Mean ± SD41.81 ± 18.2838.21 ± 13.8540.01 ± 16.05
Cr before treatment, mg/dL0.896
Mean ± SD0.85 ± 0.210.84 ± 0.260.85 ± 0.23
Cr after treatment, mg/dL0.340
Mean ± SD0.56 ± 0.160.60 ± 0.160.58 ± 0.16
Calcium, mg/dL0.813
Mean ± SD8.68 ± 0.79.11 ± 1.28.89 ± .0.95
Sodium, mEq/L0.431
Mean ± SD138.87 ± 5.71139.98 ± 6.8139.58 ± 6.25
Potassium, mEq/L0.158
Mean ± SD4.42 ± 0.624.61 ± 0.544.51 ± 0.58
Table 4. Delivery and Medical Status of Children in the Gentamicin and Amikacin Groups
VariablesGroupsTotalP Value
GentamicinAmikacin
Gestational age, week1
Mean ± SD35.4 ± 3.0835.4 ± 5.3935.4 ± 4.23
Birth weight, g0.965
Mean ± SD2477.25 ± 624.552470.37 ± 780.192473.31 ± 702.35
Infection source0.619
Sepsis33 (82.5)35 (87.5)68 (85)
Pneumonia5 (12.5)4 (10)9 (11.3)
UTI2 (5)1 (2.5)3 (3.7)
Birth height, cm0.237
Mean ± SD47.52 ± 2.5946.71 ± 3.4447.11 ± 3.01
Birth head circumference, cm0.652
Mean ± SD33.3 ± 2.0832.77 ± 3.0233.03 ± 2.49
Type of milk0.346
Formulas0 (0)1 (2.5)1 (1.2)
Breast milk39 (97.5)36 (90)75 (93.8)
Both1 (2.5)3 (7.5)4 (5)
Multiple pregnancies0.317
Singleton34 (85)35 (87.5)69 (86.3)
Twins4 (10)4 (10)8 (10)
Triplets2 (5)1 (2.5)3 (3.7)
Gestational diabetes1
Yes5 (12.5)5 (12.5)10 (12.5)
No35 (87.5)35 (87.5)70 (87.5)
Number of pregnancy0.009
113 (32.5)23 (57.5)36 (45)
212 (30)14 (35)26 (32.5)
312 (30)1 (2.5)13 (16.3)
> 33 (7.5)2 (5)5 (6.2)
Gestational HTN1
Yes1 (2.5)1 (2.5)2 (2.5)
No39 (97.5)39 (97.5)78 (97.5)
Delivery maternal age, y0.235
Mean ± SD30.30 ± 5.7428.77 ± 5.6529.5 ± 5.70

2.7. Statistical Analysis

Data analysis was conducted by frequency, mean, standard deviation, and standard error, for quantitative variables in the SPSS program. In addition, covariance analysis, chi-square test, independent T-test, or equivalent non-parametric tests were used to compare the mean parameters in groups, and after these tests significant differences (P < 0.05) were considered.

3. Results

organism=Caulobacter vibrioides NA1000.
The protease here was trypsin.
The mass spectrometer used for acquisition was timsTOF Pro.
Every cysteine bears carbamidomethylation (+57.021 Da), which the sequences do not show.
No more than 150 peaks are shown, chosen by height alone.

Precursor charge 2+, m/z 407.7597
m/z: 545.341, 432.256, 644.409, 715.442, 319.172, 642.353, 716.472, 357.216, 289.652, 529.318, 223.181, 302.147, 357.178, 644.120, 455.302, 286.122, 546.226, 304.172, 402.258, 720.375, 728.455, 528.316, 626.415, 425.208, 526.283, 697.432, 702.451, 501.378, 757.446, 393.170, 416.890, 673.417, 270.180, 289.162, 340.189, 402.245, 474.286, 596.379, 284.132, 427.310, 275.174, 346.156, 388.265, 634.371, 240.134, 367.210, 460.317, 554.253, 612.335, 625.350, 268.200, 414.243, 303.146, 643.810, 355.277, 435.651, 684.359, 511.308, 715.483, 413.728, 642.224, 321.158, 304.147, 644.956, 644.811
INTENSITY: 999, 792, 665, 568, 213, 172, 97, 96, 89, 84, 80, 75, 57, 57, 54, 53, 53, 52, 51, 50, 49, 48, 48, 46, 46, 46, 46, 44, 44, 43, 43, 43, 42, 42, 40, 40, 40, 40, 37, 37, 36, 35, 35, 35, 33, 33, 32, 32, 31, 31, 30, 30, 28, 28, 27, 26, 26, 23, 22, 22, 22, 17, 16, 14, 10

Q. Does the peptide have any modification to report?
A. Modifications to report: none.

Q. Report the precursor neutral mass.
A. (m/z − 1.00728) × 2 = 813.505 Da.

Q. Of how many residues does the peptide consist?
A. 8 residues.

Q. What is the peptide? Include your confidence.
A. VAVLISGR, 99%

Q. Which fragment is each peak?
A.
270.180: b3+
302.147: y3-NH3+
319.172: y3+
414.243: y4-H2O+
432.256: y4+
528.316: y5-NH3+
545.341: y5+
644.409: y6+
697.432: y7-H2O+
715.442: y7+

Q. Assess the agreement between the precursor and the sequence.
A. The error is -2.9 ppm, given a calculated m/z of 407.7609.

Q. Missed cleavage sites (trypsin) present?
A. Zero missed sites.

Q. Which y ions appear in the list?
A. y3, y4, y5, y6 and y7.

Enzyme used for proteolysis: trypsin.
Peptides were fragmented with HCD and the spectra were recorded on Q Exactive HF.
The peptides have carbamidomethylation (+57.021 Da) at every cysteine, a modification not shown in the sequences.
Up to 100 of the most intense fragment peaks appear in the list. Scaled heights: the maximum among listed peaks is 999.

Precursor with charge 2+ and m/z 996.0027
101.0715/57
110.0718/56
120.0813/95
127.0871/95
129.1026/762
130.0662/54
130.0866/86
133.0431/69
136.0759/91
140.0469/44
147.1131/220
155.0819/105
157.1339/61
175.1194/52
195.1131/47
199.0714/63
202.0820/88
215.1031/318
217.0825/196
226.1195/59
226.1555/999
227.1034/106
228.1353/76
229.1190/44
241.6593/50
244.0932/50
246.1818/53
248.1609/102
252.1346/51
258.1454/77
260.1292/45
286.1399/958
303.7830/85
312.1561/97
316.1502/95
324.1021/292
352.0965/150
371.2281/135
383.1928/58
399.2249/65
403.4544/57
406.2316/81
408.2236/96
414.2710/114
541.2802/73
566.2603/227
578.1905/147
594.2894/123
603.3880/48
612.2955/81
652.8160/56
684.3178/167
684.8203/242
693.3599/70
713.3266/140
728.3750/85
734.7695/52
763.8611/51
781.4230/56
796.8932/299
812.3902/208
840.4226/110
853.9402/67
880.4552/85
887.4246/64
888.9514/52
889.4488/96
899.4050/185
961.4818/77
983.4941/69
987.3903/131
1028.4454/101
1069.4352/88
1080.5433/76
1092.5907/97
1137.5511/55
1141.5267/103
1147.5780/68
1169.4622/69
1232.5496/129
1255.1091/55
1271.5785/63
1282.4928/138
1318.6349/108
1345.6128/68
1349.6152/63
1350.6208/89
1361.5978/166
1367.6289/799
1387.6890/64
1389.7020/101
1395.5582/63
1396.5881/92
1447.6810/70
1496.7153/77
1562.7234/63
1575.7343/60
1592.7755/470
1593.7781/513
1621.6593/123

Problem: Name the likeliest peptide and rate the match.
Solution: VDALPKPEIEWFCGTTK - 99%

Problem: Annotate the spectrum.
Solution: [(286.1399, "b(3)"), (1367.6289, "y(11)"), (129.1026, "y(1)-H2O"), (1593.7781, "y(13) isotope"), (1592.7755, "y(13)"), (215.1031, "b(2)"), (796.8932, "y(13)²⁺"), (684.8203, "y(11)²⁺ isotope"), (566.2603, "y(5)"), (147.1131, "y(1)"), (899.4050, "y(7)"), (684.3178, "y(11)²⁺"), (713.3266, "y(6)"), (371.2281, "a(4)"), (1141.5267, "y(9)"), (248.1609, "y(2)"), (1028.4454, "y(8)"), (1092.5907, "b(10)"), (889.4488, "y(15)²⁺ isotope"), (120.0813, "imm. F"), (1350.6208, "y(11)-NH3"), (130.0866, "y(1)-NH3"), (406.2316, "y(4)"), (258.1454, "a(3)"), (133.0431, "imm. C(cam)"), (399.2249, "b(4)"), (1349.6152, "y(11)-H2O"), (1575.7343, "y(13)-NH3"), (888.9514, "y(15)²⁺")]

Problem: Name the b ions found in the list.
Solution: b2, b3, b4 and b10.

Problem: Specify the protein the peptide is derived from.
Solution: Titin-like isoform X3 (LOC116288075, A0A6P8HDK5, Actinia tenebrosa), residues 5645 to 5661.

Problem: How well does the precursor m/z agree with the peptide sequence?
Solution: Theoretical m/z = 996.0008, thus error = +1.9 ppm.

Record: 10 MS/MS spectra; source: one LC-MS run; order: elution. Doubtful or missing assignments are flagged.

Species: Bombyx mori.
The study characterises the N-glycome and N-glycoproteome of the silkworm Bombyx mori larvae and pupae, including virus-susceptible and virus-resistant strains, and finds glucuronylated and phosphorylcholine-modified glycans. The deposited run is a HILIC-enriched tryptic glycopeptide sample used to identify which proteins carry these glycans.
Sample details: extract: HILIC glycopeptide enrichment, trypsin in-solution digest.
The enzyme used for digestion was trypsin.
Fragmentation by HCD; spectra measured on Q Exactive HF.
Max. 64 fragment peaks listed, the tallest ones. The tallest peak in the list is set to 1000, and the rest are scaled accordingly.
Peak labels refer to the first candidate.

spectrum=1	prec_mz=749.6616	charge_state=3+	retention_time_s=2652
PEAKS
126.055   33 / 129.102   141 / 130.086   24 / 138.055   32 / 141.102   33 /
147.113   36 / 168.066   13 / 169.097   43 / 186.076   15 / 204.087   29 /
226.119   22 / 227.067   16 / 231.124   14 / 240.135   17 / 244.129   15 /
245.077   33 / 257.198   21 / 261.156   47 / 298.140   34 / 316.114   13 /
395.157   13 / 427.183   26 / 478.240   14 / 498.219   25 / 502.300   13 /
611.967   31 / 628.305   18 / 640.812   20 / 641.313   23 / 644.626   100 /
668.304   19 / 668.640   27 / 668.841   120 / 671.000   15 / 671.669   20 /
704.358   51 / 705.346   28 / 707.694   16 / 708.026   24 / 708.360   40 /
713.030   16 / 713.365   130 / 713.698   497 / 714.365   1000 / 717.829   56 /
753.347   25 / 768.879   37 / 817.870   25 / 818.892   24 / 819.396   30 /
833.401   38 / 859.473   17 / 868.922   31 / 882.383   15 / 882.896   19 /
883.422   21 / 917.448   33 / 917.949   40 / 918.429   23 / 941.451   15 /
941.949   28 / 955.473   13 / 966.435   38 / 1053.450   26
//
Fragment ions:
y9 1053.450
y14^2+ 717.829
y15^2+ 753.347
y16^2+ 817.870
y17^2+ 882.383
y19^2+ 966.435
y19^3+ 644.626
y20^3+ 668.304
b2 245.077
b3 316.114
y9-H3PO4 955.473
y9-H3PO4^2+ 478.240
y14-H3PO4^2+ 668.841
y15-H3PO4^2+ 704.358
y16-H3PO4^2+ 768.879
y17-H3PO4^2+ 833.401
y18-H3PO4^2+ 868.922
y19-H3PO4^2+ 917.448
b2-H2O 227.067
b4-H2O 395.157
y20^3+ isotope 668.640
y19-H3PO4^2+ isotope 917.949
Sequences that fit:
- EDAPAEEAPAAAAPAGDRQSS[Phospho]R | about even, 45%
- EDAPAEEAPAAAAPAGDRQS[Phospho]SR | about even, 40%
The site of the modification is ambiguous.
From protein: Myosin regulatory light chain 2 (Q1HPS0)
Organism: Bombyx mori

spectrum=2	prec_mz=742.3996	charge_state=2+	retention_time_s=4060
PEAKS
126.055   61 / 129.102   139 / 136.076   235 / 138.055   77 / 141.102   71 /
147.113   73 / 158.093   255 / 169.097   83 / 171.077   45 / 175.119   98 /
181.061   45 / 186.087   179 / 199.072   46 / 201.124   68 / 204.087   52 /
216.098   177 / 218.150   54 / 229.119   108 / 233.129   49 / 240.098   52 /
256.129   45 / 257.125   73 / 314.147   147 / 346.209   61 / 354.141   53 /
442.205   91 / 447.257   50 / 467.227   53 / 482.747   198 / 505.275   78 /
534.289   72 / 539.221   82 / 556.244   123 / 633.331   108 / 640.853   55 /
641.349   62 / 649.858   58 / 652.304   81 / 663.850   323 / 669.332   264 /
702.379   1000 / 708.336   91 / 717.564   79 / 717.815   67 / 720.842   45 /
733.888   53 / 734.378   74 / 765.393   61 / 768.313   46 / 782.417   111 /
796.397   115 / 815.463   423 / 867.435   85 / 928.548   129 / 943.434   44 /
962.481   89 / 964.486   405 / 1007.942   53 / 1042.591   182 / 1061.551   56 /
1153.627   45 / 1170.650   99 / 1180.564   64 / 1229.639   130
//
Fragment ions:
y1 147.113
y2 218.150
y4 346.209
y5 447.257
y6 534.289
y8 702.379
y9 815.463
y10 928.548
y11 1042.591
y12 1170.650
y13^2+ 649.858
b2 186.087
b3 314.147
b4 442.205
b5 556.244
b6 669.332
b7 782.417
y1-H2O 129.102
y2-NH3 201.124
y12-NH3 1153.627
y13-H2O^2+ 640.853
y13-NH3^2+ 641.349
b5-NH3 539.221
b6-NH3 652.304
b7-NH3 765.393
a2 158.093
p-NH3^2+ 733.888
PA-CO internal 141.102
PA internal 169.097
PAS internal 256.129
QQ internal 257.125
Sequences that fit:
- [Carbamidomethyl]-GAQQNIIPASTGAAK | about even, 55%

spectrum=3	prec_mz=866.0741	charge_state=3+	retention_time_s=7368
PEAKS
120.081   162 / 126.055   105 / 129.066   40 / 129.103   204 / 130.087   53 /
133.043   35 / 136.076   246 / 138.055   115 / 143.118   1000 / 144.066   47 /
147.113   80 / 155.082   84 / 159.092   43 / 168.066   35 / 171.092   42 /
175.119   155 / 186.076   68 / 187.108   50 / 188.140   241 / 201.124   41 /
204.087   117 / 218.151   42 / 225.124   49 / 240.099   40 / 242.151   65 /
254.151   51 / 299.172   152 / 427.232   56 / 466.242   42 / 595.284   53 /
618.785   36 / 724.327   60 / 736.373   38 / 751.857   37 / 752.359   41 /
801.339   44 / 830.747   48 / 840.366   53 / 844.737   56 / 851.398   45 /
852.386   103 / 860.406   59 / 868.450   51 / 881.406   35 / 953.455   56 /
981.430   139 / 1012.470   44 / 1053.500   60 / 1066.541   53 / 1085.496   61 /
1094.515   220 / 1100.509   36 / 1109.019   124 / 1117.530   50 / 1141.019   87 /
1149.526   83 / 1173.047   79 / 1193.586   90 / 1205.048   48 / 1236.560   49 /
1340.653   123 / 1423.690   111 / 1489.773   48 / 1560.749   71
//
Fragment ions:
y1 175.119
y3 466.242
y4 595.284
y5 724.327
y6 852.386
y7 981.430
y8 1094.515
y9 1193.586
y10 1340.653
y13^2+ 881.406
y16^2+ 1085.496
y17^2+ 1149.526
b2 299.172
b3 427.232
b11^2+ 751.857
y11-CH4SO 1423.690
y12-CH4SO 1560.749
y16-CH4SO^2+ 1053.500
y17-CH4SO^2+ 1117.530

A statistically significant difference was found between evaluated factors, thus nephrotoxic effect of Gentamicin and Amikacin were equal in the current study. Based on Table 2, demographic information in the 2 groups were equal. In total, 80 children were evaluated, 45 male and 35 female (P = 0.652). Mean age of children was 3.51 ± 2.76 in the Gentamicin group, 3.22 ± 2.50 in the Amikacin group, and 3.36 ± 2.63 in total (P = 1). Also, other evaluated factors including father’s educational status (P = 0.864), mother’s educational status (P = 0.407), father’s occupation status (P = 0.338), mother’s occupation status (P = 0.603), and living area (P = 1) were equal in the 2 groups. Based on Table 3, that indicated renal function tests criteria, these 2 drugs did not have different nephrotoxic effects on children. Furthermore, BUN before treatment with antibiotics in the gentamicin group was 29.85 ± 14.38 and in the amikacin group was 29.81 ± 16.33 (P = 0.670) and after treatment with antibiotics in the gentamicin group, BUN was 23.45 ± 14.53 and in the amikacin group, it was 24.87 ± 15.25 (P = 0.992). Glomerular Filtration Rate before treatment with antibiotics in the gentamicin group was 26.73 ± 7.47 and in the amikacin group was 29.11 ± 16.24 (P = 0.402), and after treatment with antibiotics, in the gentamicin group, it was 41.81 ± 18.28 and in the amikacin group, 38.21 ± 13.85 (P = 0.324). Before treatment with antibiotics in the gentamicin group Cr was 0.85 ± 0.21 and in the amikacin group, it was 0.84 ± 0.26 (P = 0.896) and after treatment with antibiotics in the gentamicin group, this was 0.56 ± 0.16 and in the amikacin group, it was 0.60 ± 0.16 (P =0.340). Calcium in the gentamicin group was 8.68 ± 0.7 and in the amikacin group was 9.11 ± 1.2 (P = 0.813). Sodium in the gentamicin group was 138.87 ± 5.71 and in the amikacin group was 139.98 ± 6.8 (P = 0.431). Potassium in the gentamicin group was 4.42 ± 0.62 and in the amikacin group was 4.61 ± 0.54 (P = 0.158). Bicarbonate in the gentamicin group was 17.74 ± 2.39 and in the amikacin group, this was 18.13 ± 3.47 (P = 0.558). As shown in Table 4, there were no differences between the 2 groups regarding delivery status of children. In this section, gestational age, birth weight, infection source, birth height, head circumference at birth, type of consumed milk and maternal diseases during pregnancy were evaluated; all of these studied variables were equal in the 2 groups of gentamicin and amikacin (P < 0.05).